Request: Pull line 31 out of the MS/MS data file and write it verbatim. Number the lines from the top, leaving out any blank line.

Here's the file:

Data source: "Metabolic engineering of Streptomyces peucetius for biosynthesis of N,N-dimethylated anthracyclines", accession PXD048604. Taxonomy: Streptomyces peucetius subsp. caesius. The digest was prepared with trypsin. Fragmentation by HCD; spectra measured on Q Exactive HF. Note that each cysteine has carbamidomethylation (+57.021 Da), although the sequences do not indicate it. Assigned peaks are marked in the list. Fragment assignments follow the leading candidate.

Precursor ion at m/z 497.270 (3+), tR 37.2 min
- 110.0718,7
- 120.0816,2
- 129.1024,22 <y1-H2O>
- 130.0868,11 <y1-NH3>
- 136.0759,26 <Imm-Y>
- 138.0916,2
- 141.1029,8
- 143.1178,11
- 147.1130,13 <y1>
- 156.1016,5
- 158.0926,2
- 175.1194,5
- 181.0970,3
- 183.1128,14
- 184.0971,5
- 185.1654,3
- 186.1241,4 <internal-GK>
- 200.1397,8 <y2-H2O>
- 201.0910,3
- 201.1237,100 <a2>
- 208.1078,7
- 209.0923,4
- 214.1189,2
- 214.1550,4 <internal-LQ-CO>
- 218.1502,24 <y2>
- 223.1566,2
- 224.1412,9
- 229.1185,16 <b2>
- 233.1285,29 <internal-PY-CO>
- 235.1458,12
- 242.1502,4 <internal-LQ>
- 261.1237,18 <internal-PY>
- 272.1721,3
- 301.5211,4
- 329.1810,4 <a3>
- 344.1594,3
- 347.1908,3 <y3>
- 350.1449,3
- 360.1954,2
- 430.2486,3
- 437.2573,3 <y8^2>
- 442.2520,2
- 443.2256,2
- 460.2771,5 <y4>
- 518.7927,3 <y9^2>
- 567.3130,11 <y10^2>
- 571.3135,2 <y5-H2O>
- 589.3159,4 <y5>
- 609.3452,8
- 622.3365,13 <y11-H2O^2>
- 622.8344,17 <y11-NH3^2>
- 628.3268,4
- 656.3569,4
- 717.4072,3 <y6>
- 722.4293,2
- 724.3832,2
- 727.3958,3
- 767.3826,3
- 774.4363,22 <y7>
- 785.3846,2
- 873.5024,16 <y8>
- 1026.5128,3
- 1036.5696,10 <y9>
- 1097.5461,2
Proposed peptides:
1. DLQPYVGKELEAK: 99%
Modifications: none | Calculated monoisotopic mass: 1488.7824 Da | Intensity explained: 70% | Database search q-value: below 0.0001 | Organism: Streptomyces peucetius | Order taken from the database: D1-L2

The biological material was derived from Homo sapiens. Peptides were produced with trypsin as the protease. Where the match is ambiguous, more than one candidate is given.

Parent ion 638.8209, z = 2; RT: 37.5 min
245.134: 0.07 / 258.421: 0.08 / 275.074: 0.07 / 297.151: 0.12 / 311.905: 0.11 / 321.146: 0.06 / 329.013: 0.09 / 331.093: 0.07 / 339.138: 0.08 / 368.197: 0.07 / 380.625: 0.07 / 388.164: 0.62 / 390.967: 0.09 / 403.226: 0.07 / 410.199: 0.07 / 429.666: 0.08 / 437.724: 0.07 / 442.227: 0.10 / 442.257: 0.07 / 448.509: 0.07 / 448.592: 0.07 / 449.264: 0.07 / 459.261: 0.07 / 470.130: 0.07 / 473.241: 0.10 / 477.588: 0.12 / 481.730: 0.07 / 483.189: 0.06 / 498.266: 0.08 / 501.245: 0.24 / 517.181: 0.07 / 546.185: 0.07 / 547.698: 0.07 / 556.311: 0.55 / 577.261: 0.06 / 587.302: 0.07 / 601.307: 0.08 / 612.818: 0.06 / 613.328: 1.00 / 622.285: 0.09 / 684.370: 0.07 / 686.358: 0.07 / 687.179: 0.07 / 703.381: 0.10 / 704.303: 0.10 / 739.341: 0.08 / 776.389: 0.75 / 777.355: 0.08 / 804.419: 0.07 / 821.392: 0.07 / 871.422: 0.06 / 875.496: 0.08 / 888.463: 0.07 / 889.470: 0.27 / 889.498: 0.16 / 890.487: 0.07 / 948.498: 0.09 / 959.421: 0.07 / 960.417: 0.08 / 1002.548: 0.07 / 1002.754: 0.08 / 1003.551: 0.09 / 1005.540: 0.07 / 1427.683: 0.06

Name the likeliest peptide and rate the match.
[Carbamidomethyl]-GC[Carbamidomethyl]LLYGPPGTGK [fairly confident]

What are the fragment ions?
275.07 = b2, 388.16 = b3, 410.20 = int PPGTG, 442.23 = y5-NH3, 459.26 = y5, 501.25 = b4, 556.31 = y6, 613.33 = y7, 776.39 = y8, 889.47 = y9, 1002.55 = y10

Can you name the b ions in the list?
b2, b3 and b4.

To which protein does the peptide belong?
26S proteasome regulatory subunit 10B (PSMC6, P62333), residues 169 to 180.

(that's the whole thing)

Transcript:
- 233.1285,29 <internal-PY-CO>